AN IMMEDIATE sharp spike in retail beef and lamb prices is not expected due to the devastating bushfires.
The scale and spread of cattle and sheep production in Australia and the complexity of red meat supply chains creates a buffer not present in many fruit and vegetable categories which have skyrocketed in price due to lack of supply in the past week.
The recent jump in cattle prices on the back of highly-anticipated rain is also not likely to immediately push retail beef prices to staggering heights, according to red meat retail industry leaders and market experts.
There has been some media speculation about beef and lamb being on the verge of becoming the next food item to become extremely expensive.
Bushfire stock losses appear to be in the vicinity of 80,000 head, and while devastating for those affected, is small compared to the 25m head of cattle and 66m sheep across Australia. That scale means that even when areas are heavily impacted by natural disaster, Australia will continue to produce and supply red meat for local and global markets.
Meat & Livestock Australia market intelligence manager Scott Tolmie said the overriding factor influencing and driving Australia's cattle markets continued to be extreme drought.
And while supply is a key factor that influences price, there are others, including domestic and global demand, currency movements and production from overseas competitors.
"Over time, there is a strong relationship between the cattle market and retail beef prices but we don't always see them move with the same velocity or even in the same direction in the short term," Mr Tolmie explained.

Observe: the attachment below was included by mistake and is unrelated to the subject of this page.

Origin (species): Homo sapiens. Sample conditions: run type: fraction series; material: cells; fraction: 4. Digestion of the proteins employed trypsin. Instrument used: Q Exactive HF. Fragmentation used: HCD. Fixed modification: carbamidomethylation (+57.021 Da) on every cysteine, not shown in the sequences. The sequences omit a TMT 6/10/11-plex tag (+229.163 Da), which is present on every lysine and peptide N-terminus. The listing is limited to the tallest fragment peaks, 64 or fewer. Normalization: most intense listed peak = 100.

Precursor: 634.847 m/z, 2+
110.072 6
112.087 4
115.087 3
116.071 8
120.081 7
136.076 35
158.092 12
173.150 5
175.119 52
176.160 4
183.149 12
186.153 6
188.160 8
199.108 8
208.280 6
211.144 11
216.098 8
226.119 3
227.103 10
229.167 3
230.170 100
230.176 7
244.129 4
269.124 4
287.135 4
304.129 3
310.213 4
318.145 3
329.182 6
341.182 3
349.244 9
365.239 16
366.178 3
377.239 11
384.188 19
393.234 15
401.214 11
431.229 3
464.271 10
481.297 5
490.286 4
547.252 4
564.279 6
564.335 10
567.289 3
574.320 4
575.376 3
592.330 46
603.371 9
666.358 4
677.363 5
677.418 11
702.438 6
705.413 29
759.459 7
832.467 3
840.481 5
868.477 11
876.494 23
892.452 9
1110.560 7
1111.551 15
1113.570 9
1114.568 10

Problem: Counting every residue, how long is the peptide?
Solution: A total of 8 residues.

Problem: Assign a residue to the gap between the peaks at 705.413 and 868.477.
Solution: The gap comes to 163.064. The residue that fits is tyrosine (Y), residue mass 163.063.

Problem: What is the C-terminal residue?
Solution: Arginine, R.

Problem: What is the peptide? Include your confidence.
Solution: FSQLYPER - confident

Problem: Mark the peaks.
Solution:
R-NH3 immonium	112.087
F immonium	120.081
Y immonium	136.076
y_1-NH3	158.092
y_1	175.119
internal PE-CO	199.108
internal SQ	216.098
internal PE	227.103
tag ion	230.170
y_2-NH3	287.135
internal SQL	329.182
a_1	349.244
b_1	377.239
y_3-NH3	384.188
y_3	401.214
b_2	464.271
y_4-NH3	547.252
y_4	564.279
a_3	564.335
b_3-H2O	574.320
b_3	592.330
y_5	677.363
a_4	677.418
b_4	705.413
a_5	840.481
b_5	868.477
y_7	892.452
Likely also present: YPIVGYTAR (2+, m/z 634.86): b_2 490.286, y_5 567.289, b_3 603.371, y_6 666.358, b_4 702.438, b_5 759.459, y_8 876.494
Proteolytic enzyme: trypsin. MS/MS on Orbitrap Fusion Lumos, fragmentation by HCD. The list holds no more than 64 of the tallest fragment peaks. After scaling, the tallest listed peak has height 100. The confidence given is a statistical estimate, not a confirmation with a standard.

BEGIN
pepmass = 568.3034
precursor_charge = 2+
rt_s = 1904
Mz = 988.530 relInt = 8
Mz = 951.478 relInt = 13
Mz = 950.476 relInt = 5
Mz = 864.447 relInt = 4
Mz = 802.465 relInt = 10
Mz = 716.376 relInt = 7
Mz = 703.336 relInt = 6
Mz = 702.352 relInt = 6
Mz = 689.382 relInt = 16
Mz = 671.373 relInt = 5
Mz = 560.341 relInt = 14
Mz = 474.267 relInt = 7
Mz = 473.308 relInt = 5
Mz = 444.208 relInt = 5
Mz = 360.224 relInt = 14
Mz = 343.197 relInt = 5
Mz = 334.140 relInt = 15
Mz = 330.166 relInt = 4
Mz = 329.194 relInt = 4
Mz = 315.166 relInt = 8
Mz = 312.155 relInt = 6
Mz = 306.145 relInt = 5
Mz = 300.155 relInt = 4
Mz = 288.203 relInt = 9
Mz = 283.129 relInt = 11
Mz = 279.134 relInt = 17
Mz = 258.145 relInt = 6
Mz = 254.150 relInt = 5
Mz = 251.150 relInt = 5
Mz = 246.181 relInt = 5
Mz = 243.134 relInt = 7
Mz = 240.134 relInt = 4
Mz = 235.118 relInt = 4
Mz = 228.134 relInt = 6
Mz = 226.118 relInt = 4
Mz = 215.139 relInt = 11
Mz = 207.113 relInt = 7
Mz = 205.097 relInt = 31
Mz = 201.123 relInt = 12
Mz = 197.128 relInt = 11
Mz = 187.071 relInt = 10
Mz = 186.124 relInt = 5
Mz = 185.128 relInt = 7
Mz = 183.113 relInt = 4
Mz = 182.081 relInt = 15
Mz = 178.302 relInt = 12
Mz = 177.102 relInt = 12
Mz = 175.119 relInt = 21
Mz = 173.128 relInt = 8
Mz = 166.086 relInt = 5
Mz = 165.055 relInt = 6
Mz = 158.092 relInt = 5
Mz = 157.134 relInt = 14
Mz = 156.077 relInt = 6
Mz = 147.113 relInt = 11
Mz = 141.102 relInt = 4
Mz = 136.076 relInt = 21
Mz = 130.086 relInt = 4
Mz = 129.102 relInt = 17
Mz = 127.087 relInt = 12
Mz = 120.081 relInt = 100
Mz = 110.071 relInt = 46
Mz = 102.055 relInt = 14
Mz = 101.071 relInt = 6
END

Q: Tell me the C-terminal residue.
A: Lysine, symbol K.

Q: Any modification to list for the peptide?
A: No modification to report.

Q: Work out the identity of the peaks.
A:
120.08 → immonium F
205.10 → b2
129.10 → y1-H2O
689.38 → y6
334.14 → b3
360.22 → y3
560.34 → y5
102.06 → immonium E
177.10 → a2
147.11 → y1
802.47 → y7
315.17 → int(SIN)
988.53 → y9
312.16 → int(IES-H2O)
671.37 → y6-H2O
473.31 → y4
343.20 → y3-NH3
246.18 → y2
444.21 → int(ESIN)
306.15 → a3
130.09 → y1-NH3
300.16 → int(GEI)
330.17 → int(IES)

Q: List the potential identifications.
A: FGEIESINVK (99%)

"There are many commercial players who touch the product on the way to the consumer through the value chain. There are lotfeeders, processors, wholesalers, retailers - all of whom have their own costs to overlay and their own strategy around where they want and are able to price the product.
"In a broad sense, for example, a retailer or butcher might be able to absorb an increase in price across particular cuts of lamb or beef for a period of time to continue to attract customers to their store, but inevitably these will be commercial decisions by individual retailers."
Head of retail at the Australian Meat Industry Council Robert Constable said while the cattle market was volatile at the moment, butchers always attempted to keep retail prices stable.
"Butchers don't run ridiculously cheap specials which means they don't have to run ridiculously high prices to compensate," he said.
"The stock losses from the bushfires probably equate to around 25,000 ready-for-market cattle. Not to take away from the pain of those losses, but that figure is negligible out of the national herd. It's a big country."
MLA's expectations are Australian beef production will be over 2m tonnes in 2020, which is down on the recent drought- impacted years but in line with the twenty-year average levels.
Sheep meat should remain above ten-year average levels.
Mr Constable said mid-winter was when retailers expected to feel the biggest effects from the kill-off of cows over the past two years.
"But to say beef retail prices will skyrocket and be too dear for consumers is scaremongering," he said.
"Cattle are bought on a cents per kilo basis. If the market kicks by $2/kg, you won't see any more than $2/kg added to steak.
"The difference for a scotch fillet at $35/kg is not that great if you're buying two steaks."
Despite red meat retail prices being on a upward trajectory and hitting record levels last year, consumption has proven resilient.
Since 2000, the retail price of beef and lamb has risen 93 per cent and 162pc respectively, MLA data shows.
However, beef remains the largest retail fresh meat sales category value-wise at 34pc and Australians still consume 25 kilograms per person per annum, a figure that has remained steady in the past three years.
Mr Constable said as prices went up, people kept buying beef but may have switched to different cuts or products.
"For example, sales of mince sausages, burgers and schnitzel have risen," he said.